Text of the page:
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PECs must prove their value

Members of the professional executive committees of new PCTs should have their performance scrutinised regularly to see if they are offering value for

money.

The move would help ensure PECs had genuine influence within PCTs, responses to the consultation on reform of the committees have said.

Early responses have been united in stating that PEC members should not be merely 'representatives' of their professions, but take a wider view of management and strategy.

If implemented by the Department of Health, this would mean some PECs having no GPs.

Dr Mike Dixon, chair of the NHS Alliance and an adviser for the consultation, said PEC performance should be monitored.

'An awful lot of [old] PECs were talking shops,' he said. 'There were highly skilled clinicians who did not give much output. We do need a commitment that clinicians on the new PECs are worth their salt.'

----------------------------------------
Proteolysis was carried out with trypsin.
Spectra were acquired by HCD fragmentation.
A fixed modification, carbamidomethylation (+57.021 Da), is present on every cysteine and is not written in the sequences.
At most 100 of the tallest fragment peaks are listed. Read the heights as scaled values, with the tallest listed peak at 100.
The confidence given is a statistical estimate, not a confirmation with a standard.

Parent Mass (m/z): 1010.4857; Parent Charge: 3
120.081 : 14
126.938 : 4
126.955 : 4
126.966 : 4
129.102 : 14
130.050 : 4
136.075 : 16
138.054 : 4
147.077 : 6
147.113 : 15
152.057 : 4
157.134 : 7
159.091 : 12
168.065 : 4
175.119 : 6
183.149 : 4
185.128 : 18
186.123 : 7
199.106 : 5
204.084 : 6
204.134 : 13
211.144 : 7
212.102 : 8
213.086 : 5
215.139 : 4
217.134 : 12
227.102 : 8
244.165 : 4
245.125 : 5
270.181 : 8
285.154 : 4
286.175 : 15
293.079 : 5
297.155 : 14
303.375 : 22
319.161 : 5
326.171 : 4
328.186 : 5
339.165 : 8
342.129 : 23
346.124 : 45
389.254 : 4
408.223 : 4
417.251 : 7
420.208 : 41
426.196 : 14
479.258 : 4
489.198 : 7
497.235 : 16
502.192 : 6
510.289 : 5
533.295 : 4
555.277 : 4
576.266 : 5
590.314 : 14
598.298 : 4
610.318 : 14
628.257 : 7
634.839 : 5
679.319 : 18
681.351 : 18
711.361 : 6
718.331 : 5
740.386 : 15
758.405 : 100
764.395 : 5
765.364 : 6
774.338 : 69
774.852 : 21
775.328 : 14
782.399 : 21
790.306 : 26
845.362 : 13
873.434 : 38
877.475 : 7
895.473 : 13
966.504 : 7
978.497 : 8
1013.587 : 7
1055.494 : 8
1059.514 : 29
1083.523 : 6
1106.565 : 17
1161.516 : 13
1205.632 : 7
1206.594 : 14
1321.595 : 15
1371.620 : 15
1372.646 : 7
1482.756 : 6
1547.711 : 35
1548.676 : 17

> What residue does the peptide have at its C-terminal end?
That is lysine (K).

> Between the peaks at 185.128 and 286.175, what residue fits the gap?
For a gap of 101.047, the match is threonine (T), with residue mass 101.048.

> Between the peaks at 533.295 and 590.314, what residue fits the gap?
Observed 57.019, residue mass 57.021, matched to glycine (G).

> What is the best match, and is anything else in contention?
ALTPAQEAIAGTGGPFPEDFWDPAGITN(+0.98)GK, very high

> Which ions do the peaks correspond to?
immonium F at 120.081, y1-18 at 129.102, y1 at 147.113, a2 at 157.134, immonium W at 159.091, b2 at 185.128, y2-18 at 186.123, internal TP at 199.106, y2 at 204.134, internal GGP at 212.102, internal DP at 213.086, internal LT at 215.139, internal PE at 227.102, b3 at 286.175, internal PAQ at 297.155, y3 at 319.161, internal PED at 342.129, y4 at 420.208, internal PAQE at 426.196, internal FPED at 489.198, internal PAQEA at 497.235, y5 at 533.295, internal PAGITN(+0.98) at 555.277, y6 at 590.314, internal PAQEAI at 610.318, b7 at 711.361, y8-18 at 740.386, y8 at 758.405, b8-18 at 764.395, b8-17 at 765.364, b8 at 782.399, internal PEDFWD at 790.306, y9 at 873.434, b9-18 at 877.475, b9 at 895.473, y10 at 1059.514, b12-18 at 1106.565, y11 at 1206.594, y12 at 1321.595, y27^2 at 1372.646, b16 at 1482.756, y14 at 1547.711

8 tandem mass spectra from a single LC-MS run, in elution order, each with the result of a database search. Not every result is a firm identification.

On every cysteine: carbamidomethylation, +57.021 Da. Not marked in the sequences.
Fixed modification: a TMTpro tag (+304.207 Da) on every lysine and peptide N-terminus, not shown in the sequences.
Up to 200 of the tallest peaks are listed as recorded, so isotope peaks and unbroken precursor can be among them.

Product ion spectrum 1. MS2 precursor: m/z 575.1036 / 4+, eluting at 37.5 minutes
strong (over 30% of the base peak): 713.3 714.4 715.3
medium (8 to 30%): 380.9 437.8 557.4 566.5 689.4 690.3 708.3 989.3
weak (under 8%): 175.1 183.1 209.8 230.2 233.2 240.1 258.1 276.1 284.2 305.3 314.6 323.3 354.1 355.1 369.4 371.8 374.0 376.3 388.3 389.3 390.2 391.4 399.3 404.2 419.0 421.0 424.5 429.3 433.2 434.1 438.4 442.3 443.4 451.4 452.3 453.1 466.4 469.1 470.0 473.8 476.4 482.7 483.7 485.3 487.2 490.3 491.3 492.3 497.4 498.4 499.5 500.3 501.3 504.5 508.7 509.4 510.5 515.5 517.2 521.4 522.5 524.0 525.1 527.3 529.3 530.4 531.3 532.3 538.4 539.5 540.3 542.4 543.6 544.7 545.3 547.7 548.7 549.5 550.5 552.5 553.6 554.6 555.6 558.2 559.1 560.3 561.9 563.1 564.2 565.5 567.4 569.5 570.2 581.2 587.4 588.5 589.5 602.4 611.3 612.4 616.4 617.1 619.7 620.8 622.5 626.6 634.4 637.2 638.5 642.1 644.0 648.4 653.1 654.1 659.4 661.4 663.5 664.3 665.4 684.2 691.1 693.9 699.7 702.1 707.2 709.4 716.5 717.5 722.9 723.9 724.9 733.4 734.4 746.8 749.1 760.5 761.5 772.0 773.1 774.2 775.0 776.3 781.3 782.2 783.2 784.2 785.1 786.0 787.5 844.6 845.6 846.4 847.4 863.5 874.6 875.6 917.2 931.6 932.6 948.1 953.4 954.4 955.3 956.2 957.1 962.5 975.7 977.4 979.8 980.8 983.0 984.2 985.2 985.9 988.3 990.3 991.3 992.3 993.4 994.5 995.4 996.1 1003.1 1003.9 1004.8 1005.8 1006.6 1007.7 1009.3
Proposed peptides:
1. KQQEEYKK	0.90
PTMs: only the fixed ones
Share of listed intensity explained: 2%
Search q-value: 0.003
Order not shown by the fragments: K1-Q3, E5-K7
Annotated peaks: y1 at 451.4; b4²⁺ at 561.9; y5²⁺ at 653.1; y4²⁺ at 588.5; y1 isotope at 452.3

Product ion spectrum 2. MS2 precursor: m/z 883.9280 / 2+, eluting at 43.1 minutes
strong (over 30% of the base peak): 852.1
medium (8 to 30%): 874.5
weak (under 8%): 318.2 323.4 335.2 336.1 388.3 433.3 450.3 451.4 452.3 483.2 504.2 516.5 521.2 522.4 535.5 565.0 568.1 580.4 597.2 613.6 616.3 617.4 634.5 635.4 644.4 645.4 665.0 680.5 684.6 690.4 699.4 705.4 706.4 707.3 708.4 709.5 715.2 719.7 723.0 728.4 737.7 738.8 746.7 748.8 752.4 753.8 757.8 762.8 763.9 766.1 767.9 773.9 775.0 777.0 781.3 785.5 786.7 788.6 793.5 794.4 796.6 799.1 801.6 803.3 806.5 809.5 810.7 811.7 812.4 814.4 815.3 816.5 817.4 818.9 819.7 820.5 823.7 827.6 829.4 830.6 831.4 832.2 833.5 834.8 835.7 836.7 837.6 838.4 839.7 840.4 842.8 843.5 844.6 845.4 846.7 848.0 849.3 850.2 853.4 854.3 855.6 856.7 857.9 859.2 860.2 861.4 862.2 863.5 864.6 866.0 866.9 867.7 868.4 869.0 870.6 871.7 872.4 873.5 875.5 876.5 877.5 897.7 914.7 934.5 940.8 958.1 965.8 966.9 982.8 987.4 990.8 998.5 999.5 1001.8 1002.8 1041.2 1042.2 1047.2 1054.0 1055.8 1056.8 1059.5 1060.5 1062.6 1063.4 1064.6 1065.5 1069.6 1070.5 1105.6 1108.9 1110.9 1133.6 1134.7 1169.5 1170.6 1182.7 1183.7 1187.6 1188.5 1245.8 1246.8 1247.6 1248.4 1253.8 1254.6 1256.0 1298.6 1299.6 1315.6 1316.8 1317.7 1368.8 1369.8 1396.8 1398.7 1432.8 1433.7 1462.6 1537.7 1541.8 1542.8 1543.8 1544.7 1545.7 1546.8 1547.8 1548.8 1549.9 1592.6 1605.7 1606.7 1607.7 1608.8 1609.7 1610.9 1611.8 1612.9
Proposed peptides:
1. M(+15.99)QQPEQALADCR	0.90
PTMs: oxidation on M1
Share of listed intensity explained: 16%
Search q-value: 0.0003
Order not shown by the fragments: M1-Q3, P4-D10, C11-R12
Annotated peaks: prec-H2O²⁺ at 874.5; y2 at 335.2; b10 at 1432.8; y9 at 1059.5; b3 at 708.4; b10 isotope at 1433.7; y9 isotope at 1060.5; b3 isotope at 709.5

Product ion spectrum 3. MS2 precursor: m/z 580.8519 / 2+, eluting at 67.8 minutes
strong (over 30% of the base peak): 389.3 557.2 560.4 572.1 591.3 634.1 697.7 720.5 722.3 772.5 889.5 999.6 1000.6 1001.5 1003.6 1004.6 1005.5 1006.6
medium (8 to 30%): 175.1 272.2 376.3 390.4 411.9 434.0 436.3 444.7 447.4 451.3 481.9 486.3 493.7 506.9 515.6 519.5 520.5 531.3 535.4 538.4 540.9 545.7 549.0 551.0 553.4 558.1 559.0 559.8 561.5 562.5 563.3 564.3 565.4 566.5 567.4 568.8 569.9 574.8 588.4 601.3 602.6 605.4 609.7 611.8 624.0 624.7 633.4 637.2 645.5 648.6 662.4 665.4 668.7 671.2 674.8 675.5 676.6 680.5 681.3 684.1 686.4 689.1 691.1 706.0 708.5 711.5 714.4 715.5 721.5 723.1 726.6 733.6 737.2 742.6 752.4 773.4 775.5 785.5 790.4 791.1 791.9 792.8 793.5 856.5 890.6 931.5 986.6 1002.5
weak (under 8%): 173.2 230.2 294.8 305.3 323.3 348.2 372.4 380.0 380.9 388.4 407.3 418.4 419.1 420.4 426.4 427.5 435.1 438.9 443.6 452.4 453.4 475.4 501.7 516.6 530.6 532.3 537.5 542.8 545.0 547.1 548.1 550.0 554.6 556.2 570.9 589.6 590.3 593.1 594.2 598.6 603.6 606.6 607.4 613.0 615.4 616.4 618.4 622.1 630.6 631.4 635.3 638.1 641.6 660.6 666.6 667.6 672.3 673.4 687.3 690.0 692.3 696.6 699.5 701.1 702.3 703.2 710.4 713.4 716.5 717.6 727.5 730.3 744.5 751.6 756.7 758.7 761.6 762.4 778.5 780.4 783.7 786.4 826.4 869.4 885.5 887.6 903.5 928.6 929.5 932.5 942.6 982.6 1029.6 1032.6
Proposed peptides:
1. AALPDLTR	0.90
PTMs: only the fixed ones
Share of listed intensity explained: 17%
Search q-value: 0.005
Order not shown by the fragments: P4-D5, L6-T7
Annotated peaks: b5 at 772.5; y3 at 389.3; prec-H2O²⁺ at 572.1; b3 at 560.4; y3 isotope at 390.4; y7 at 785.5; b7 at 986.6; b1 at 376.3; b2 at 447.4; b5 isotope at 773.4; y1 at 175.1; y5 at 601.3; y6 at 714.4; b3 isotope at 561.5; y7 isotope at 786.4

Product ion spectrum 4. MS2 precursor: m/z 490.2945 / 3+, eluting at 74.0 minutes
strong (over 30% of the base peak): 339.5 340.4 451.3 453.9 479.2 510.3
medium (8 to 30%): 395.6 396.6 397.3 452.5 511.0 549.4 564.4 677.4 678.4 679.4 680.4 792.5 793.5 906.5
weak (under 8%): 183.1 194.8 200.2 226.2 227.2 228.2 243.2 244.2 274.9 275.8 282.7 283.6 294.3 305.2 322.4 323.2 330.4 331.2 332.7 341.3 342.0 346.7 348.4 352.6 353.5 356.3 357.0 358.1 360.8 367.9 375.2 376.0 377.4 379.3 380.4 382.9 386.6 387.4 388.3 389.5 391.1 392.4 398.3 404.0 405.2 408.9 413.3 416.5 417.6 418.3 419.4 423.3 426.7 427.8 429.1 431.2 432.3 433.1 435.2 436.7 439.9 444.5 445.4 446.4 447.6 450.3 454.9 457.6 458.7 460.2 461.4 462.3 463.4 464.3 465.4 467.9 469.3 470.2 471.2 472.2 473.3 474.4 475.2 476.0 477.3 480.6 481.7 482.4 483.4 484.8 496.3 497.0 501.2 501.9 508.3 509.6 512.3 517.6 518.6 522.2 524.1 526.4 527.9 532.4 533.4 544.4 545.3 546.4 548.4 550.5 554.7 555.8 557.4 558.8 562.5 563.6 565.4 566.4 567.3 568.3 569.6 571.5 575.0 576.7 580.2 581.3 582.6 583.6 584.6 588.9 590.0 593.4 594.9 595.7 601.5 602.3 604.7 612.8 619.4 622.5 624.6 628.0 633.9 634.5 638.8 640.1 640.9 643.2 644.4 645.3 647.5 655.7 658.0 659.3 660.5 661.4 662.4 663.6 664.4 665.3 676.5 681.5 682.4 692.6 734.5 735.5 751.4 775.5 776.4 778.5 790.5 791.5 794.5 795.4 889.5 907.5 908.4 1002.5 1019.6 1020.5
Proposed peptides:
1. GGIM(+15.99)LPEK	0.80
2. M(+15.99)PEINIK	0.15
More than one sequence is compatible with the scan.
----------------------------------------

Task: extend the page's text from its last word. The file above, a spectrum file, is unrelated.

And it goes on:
Dr Dixon agreed PEC members should not be chosen merely to represent professions.

He added: 'People have been saying that PECs need to be the commissioning board of a PCT.'

Peter Melton, clinical lead at NHS Networks, which is overseeing the consultation, said that for PECs to be successful, they had to have the right people, regardless of which profession they came from.

He said: 'Respondents are saying PEC membership should be based on whether people have the right competencies.'

The consultation, Fit to Lead, is at www.dh.gov.uk and closes on 7 February.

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